The ASICS GEL-Kahana 7 is an everyday trainer that is a good option for those who want a shoe that can handle both road running as well as gnarlier trails. It is designed as a motion control shoe, meaning it has an integrated DuoMax support system that helps mild to severe over pronators by adding extra support under the arch and in the heel. At only $85, this shoe is considerably cheaper than most of the others in our review, but in our opinion, you get what you pay for. While popular and affordable, the GEL-Kahana 7 simply does not offer the same level of performance found in most of the other shoes we tested.
ASICS Gel-Kahana 7 ReviewPrice: $85 List | $75.00 at Amazon Pros: Motion control, sensitive, affordable, wide sizes
Cons: Heavy, not very protective, durability concerns with sole
Midsole: SpEVA midsole with GEL cushioning in heel and DuoMax pronation control
Outsole: ASICS High Abrasion Rubber
RELATED REVIEW: The Best Trail Running Shoes for Men of 2018
Our Analysis and Test Results
While touted as a trail running shoe, the ASICS GEL-Kahana 7 is more of a crossover shoe that will work well both on the roads and on trails, and is not nearly as well equipped to handle burly trail running as the ASICS GEL-FujiTrabuco 4 Neutral. It incorporates the GEL cushioning system in the heel and DuoMax stability control in the heel and under the arch, but lacks a forefoot rockplate. These features give it a rigid and supportive feel through the back of the foot, yet a flexible and sensitive feel in the forefoot. This could be a great shoe for ASICS lovers looking to transition from roads to trails, or for those who run on smoother dirt, but we can't recommend it when comparing it to the other options available for dedicated trail and off-road running.
Without a rockplate and with a relatively low stack height of cushioning under the foot, the GEL-Kahana 7 does not give much protection to the bottom of the foot. Despite using ASICS' GEL heel cushioning system, this shoe felt much less protective and cushioned than the FujiTrabuco 4 Neutral. There are gaps in the outsole designed to increase flexion, but the simple reality of this shoe is that you can easily feel what you are stepping on. Whether you like that or not, you be the judge.
The trail specific outsole on this shoe was amongst the lowest performers that we tested. The lugs are low profile compared to most and very closely spaced, a feature that leads to mud build-up. Additionally, the outsole is formed in many separate pieces glued to the SpEVA midsole, which is nowhere near as durable as a single sole piece. We saw reports online of the soles coming apart, and indeed this was beginning to happen to our test pair after less than 100 miles of use.
The GEL-Kahana 7 was middle of the road in terms of stability. Its 10mm heel-toe drop is amongst the largest in the test, a quality that we find leads to less stability in general. However, it rides higher off the ground and is nowhere near as stable as say the Mizuno Wave Kazan.
Comfort is going to be a very subjective thing with this shoe depending on whether you need motion control in your shoes or not. The motion control feels similar to an orthotic insert that supports the inside of the foot in the heel and arch area. Our head tester prefers a neutral shoe, so found the motion control pretty uncomfortable. That said, he did not find any discomfort from the fit or construction of the shoe. One detraction to the comfort score of this shoe was the fact that it absorbed and then retained a lot of water during our bucket test.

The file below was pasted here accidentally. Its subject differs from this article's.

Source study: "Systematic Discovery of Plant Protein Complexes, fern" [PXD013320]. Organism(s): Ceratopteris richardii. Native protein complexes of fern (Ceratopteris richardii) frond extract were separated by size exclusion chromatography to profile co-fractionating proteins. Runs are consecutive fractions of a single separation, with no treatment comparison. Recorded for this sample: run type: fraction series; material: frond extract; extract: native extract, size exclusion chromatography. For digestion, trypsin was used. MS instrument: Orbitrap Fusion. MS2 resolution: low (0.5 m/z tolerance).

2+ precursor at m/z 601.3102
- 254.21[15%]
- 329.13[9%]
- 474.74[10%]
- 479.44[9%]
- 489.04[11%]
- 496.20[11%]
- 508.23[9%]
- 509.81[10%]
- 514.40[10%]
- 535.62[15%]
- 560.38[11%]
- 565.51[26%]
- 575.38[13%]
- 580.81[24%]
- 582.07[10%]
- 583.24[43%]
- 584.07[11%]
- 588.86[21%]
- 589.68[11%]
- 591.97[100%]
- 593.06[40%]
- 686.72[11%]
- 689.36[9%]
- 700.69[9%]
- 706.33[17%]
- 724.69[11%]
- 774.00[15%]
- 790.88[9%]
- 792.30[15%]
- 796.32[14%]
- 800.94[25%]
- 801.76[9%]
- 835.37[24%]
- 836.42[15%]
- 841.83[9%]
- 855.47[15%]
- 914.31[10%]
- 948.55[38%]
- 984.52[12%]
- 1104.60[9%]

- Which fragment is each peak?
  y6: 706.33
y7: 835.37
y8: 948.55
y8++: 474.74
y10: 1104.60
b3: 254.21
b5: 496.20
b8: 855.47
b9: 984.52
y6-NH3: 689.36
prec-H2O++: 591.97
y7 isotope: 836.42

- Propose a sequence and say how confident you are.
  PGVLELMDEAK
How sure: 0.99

The GEL-Kahana 7 weighs 26.2 ounces for a pair, ranking it amongst the heaviest in our review along the sides of the GEL-FujiTrabuco 4 Neutral and the Brooks Cascadia. It was still considerably lighter than the Salomon XA Pro 3D. Ignoring the scale and going by feel, it didn't feel prohibitively heavy to our testers.
Similar to the New Balance Leadville 1210v2, this is a shoe that also foregoes the addition of a rockplate and instead uses EVA foam exclusively to protect the bottom of the foot. As a result, the GEL-Kahana 7 offers great trail feel. The forefoot articulates well, which is what makes it a good option for roads as well. The GEL system in the heel eliminates much of the heel sensitivity, but it is designed to cushion against heel-striking, and thus that is more important.
In our opinion, the GEL-Kahana 7 is a good shoe for someone who runs on both trails and roads but only has one pair of shoes, or someone looking to transition from roads to trails. For a dedicated trail runner, this is not the ideal shoe.
The MSRP for this shoe is $85. While that makes it $10 more expensive than the Adidas Vigor 5, we feel it is a far superior shoe. For those getting into trail running or who need motion control, we think this shoe offers you good bang for your buck.
The ASICS GEL-Kahana 7 is versatile and affordable shoe that offers runners with over-pronation issues a motion control midsole platform. Lacking a forefoot rockplate, it is one of the more sensitive shoes that we tested, and its supple and flexible feel make it a great choice for runners who spend a lot of time on both trails and roads.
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Most recent review: June 30, 2015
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